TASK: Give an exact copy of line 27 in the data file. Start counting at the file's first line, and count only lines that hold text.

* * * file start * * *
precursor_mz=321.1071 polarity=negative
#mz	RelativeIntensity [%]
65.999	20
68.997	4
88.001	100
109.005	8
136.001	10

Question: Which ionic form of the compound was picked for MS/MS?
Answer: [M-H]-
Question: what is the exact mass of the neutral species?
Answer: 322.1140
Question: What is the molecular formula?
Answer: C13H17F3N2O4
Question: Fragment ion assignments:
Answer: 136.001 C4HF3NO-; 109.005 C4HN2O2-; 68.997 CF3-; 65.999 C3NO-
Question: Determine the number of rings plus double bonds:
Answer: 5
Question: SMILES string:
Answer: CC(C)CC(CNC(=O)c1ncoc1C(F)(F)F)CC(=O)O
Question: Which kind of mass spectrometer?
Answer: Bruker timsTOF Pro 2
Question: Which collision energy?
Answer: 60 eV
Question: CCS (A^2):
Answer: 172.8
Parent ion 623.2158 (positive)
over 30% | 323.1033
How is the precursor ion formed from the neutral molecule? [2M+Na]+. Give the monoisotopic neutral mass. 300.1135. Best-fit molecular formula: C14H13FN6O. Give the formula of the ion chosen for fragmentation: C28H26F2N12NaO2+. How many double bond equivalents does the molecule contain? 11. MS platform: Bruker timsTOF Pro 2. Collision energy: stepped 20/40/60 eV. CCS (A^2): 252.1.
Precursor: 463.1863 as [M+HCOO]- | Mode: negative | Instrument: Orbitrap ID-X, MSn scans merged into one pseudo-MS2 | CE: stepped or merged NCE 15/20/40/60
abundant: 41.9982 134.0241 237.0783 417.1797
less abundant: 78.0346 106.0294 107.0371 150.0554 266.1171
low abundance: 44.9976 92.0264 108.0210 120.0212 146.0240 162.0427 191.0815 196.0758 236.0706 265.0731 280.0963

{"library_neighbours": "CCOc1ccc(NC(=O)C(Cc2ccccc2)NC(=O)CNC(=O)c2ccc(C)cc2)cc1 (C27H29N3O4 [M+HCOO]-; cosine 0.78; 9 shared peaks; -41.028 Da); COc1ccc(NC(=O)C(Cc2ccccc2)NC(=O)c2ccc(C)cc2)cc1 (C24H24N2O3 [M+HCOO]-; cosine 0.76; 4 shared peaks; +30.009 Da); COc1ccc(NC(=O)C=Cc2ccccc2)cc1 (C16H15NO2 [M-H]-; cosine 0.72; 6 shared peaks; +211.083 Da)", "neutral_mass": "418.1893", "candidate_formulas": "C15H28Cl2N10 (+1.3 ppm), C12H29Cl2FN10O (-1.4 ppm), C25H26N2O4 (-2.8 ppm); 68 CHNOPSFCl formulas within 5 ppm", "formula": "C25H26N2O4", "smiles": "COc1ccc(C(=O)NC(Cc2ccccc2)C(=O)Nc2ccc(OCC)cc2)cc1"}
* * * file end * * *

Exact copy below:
over 30% | 323.1033